The Marine Corps is updating training range regulations to incorporate the use of unmanned systems, a move recommended following the first phase of Sea Dragon 2025.
Brig. Gen. Christian Wortman, Marine Corps Warfighting Laboratory commanding general, told reporters today that the legacy training regulations do not account for the use of unmanned aerial vehicles.
"We have traditional airspace coordination and deconfliction that needs to be developed and refined," he said at the Pentagon. "This experimentation gave us a good opportunity to better understand that problem, and we're carrying that work forward."
Marine Corps Commandant Gen. Robert Neller was recently briefed on the first phase of Sea Dragon 2025, and made 30 to 40 decisions as a result of the effort, Inside the Navy previously reported. The first phase was focused on equipping the fifth-generation Marine Corps infantry squad.
The commandant has not determined how infantry squads should be configured, though Wortman said the Sea Dragon 2025 out-brief provided several options. Rifle squads today have 13 Marines but new technology might lead to a restructuring, Wortman said.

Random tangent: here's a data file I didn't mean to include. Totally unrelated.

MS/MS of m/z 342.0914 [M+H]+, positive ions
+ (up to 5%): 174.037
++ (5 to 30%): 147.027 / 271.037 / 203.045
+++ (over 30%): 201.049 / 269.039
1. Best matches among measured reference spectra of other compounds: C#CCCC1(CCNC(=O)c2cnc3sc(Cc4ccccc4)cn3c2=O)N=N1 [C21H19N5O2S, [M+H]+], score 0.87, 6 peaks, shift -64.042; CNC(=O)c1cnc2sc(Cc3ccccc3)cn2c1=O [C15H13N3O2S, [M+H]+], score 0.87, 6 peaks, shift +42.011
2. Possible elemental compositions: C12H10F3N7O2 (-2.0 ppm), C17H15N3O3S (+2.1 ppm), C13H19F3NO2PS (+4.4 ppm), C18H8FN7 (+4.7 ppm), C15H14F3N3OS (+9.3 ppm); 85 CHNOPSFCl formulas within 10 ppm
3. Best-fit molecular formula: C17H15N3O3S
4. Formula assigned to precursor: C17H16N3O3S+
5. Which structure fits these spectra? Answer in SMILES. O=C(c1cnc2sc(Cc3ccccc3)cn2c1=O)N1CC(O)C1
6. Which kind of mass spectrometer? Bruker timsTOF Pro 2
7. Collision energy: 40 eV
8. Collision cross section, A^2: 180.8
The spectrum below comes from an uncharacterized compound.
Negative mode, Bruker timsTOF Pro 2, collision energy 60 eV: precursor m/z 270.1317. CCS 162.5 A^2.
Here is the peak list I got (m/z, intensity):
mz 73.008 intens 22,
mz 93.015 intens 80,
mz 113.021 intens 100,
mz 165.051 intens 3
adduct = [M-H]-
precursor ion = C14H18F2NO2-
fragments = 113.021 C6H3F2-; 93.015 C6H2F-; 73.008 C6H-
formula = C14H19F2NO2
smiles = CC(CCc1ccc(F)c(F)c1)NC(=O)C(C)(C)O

"The different course of action we looked at [was] a 14-Marine rifle squad, which essentially added an unmanned systems/electronic warfare systems operator to the rifle squad," Wortman said. Other options include an 11- or 12-Marine rifle squad.
"We added to the platoon level a systems operator, to again, be able to exploit the capabilities like small UASs -- to operate those small UASs, be able to receive the data and imagery coming off of it, and to facilitate the decision making that was being made by the platoon commander," he said.
The commandant approved expanding scout sniper capacity within the infantry battalion, according to Wortman. The service will add an information environment operations officer, information management officer and a forward air controller.
"What we have seen over time is infantry battalions have pursued additional capacity without it being in the [official] structure of the battalion" and they have to take Marines from other locations to enhance scout sniper capacity, he said. "Recognizing the demands and being able to operate at high levels of awareness of what our adversary might be doing, and then be able to engage with precision in a complex environment . . . we recognize that scout snipers allow us to achieve a lot of that."